2. Mental Health Support: Patients with chronic pain should have access to mental health support services like counselling or therapy to cope with emotional distress. As discussed, there is a bidirectional relationship between chronic pain and depressive symptoms, and while you might not think therapy or psychology is for you, cognitive behavioural therapy has very favourable results in managing chronic pain and depressive disorders. Cognitive behavioural therapy should only be done by a trained professional such as a psychologist. If your chiropractor refers you to a psychologist, it’s not because they think you’re ‘crazy’, it’s because they genuinely care about you getting better. 
  3. Mind-Body Techniques: Practices like mindfulness, relaxation techniques, journaling, yoga nidra and meditation can help manage both pain and associated mental health issues. This is something you can do for yourself without the reliance of a health professional. There are great apps and podcasts on Spotify now that can run you through guided meditations or yoga nidra. I use the “Insight Timer” and/or the Sam Harris “Waking Up” app. 
  4. Supportive Communities: Social connection is imperative to our well-being. It’s something we need even if we’re not suffering from a chronic pain or depressive condition. Creating supportive communities and networks can alleviate isolation and provide invaluable emotional support. 
  5. Focus on what you can do, rather than what you can’t do: A focus on pain and how it limits you from activities or movements you previously were able to do will reinforce those neural pathways in the brain we previously discussed that are linked to pain perception. So, shift the focus from what you can’t do, back to what you can do. This creates positive adaptations in our brain’s neural pathways and helps to decrease the amount of pain we feel.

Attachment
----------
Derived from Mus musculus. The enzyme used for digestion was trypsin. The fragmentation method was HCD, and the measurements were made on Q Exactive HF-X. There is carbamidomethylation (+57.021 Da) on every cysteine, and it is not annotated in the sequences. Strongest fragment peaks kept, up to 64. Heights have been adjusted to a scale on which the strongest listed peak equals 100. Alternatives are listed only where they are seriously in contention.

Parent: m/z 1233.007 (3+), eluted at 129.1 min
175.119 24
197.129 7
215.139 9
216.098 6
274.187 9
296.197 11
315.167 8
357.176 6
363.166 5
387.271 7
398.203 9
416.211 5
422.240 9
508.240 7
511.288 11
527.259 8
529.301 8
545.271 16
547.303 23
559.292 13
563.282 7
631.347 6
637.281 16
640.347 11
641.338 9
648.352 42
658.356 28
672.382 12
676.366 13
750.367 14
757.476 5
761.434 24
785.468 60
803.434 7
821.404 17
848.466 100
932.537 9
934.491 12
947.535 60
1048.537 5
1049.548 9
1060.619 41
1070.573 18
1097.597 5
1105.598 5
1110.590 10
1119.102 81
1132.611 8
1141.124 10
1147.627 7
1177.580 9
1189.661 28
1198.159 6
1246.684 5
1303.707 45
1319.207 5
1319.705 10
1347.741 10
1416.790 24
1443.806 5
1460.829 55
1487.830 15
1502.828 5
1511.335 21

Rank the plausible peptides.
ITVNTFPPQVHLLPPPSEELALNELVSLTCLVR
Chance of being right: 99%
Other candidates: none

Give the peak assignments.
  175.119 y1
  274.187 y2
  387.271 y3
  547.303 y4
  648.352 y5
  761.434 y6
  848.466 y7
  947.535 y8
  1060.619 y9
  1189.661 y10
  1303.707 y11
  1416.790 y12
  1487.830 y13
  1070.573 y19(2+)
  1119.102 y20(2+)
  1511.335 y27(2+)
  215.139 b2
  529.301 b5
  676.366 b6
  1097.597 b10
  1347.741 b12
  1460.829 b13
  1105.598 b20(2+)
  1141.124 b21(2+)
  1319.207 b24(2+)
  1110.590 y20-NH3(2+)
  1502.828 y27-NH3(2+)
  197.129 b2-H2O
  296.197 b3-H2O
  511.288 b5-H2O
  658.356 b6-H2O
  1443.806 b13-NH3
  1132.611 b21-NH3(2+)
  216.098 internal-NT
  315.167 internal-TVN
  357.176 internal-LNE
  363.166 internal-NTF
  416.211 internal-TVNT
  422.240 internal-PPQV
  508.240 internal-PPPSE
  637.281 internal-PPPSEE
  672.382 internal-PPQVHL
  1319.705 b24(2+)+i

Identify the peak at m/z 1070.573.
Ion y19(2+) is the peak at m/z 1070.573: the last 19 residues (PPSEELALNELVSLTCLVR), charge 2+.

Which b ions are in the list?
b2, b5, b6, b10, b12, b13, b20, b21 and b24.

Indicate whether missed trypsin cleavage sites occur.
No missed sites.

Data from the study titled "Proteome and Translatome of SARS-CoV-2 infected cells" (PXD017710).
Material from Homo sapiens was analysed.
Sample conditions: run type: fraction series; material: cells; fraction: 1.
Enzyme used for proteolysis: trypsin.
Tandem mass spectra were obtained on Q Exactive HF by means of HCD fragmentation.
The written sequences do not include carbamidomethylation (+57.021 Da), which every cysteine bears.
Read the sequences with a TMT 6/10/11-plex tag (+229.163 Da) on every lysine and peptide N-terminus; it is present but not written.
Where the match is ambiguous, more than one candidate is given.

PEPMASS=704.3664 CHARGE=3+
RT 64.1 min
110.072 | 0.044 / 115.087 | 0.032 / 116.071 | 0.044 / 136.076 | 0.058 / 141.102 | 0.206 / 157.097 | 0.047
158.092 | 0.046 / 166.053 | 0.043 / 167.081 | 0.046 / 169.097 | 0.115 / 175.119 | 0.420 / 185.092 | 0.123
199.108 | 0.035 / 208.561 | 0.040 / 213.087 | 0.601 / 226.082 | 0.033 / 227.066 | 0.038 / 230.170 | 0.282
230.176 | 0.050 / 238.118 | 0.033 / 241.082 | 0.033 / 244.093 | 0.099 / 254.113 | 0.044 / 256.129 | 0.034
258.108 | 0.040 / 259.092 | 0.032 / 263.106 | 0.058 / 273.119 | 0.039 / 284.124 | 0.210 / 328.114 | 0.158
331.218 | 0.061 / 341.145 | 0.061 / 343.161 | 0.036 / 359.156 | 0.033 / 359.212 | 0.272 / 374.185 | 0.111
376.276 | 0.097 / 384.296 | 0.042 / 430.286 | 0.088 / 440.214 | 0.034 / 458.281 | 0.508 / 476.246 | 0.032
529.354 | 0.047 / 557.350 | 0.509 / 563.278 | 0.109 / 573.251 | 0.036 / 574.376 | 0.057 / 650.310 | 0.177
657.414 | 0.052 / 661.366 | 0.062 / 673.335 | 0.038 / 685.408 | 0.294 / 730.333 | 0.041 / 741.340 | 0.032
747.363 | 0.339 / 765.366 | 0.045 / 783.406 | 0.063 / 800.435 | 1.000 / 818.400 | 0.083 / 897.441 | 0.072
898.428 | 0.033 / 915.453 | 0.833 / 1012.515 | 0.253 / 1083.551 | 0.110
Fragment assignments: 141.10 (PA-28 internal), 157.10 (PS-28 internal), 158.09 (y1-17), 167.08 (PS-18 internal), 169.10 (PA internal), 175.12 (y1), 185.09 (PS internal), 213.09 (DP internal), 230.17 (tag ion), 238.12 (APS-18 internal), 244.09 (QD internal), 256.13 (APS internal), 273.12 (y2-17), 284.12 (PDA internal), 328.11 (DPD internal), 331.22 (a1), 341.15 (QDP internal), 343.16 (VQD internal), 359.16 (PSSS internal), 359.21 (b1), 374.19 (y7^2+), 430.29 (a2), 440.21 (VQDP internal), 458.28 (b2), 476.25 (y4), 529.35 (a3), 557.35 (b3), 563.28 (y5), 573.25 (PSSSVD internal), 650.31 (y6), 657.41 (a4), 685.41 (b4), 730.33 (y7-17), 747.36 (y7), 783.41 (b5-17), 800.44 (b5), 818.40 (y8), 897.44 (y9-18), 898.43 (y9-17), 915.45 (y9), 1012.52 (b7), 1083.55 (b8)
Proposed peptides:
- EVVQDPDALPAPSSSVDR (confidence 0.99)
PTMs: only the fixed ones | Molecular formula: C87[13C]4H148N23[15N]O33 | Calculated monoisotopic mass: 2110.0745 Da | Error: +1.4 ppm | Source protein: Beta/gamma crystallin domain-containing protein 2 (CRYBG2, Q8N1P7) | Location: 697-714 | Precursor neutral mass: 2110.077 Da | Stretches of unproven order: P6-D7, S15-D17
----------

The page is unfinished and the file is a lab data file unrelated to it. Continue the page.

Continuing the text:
Chronic pain and mental health struggles often walk hand in hand, creating a challenging landscape for those affected. Recognising and addressing the interconnectedness between these two realms is essential for effective pain management and overall well-being. It’s crucial to break the stigma surrounding mental health in the context of chronic pain, promoting a comprehensive approach that addresses both the physical and emotional aspects of this challenging condition. By acknowledging this link, fostering empathy, and providing comprehensive care, we can offer better support to those navigating the complex intersection of chronic pain and mental health.